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PUBLIC RELEASE DATE:
28-May-2009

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Contact: Graeme Baldwin
graeme.baldwin@biomedcentral.com
44-020-319-22165
BioMed Central
@biomedcentral

How do filicide offenders differ from other murderers?

People who commit filicide, the killing of their own child, are no more psychotically disordered than other homicide offenders. Research published in the open access journal BMC Psychiatry has shown that prevention of filicide cannot remain the task of psychiatry alone, but health care and society at large must work to prevent the danger.

Hanna Putkonen from Vanha Vaasa Hospital, Finland, worked with a team of Finnish researchers to compare the psychosocial history, index offence, and psychiatric morbidity of filicide offenders with other homicide offenders. She said, "The novel results of this nationwide study reinforce the general impression that filicide offenders are a distinct group of homicide offenders. However, they did not emerge as mentally disordered as has previously been supposed".

Filicide offenders were not as often intoxicated with alcohol during the crime and they had significantly less previous criminal offending than the homicidal controls. They were more likely to be employed and were not psychopaths. Half of the filicide offenders but none of the controls attempted suicide at the crime scene. According to Putkonen, "It seems filicide as a phenomenon is closely associated with suicide; perhaps at times it is even more about the suicide than the killing".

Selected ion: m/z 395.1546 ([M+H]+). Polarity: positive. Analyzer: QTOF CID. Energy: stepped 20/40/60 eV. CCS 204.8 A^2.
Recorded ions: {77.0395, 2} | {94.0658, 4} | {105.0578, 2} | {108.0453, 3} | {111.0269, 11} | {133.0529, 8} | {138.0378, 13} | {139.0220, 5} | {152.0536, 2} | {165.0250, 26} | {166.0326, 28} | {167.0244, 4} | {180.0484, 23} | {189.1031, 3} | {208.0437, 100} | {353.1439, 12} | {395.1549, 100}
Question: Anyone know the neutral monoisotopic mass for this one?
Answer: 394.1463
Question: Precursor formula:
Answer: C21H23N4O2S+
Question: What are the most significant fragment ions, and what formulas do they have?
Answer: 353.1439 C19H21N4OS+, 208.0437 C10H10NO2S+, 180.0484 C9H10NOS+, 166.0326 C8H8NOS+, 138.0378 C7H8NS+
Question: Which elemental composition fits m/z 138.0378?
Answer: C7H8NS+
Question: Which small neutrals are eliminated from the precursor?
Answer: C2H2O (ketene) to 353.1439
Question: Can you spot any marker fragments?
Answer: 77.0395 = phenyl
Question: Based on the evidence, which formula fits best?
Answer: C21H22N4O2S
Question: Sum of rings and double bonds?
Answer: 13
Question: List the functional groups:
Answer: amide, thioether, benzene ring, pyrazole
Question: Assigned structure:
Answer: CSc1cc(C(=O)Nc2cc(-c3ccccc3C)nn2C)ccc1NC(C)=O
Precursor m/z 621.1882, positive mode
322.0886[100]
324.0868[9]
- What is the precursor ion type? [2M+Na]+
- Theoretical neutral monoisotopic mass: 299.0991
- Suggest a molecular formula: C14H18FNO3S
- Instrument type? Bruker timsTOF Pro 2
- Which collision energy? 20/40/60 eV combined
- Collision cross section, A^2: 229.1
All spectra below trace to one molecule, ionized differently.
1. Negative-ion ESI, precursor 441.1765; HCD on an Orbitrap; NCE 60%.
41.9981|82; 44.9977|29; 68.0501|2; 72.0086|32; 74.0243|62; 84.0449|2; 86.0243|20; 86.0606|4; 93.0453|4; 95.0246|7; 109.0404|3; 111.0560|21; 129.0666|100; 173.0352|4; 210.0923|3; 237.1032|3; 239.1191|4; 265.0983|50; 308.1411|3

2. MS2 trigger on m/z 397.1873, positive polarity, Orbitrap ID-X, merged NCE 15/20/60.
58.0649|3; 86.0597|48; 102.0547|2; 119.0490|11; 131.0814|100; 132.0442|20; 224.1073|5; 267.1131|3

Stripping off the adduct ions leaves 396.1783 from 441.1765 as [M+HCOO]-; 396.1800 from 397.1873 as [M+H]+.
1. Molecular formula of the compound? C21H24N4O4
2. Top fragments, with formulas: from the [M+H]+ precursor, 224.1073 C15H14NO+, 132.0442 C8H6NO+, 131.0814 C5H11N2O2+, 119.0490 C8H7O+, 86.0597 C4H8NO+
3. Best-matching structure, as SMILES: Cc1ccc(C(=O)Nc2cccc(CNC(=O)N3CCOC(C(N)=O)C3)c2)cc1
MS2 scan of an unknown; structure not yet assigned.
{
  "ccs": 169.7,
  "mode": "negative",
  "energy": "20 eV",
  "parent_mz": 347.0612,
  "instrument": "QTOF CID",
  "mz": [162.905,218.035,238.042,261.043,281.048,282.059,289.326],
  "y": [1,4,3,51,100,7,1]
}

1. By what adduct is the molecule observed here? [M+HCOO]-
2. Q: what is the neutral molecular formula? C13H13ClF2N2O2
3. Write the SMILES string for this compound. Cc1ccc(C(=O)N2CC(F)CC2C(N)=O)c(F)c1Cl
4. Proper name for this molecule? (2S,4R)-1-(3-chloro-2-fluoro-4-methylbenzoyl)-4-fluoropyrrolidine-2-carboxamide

The researchers conclude that, although psychopathy was not a risk factor for filicide, the filicide offenders did exhibit emotional problems which should be noted as risk factors and that their suicidal behavior signals distress. Putkonen said, "The filicide offenders might be people who are incapable of handling everyday difficulties. Parents who are severely fatigued or otherwise not able to cope must receive adequate support".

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Notes to Editors

1. Differences between homicide and filicide offenders; results of a nationwide register-based case-control study
Hanna Putkonen, Ghitta Weizmann-Henelius, Nina Lindberg, Markku Eronen and Helina Hakkanen
BMC Psychiatry (in press)

During the embargo, article available here: http://www.biomedcentral.com/imedia/1403721592247031_article.pdf?random=934863

After the embargo, article available at journal website: http://www.biomedcentral.com/bmcpsychiatry/

Please name the journal in any story you write. If you are writing for the web, please link to the article. All articles are available free of charge, according to BioMed Central's open access policy.

2. BMC Psychiatry is an open access journal publishing original peer-reviewed research articles in all aspects of the prevention, diagnosis and management of psychiatric disorders, as well as related molecular genetics, pathophysiology, and epidemiology. BMC Psychiatry (ISSN 1471-244X) is indexed/tracked/covered by PubMed, MEDLINE, CAS, Scopus, EMBASE, PsycINFO, Current Contents, Thomson Reuters (ISI) and Google Scholar.

3. BioMed Central (http://www.biomedcentral.com/) is an STM (Science, Technology and Medicine) publisher which has pioneered the open access publishing model. All peer-reviewed research articles published by BioMed Central are made immediately and freely accessible online, and are licensed to allow redistribution and reuse. BioMed Central is part of Springer Science+Business Media, a leading global publisher in the STM sector.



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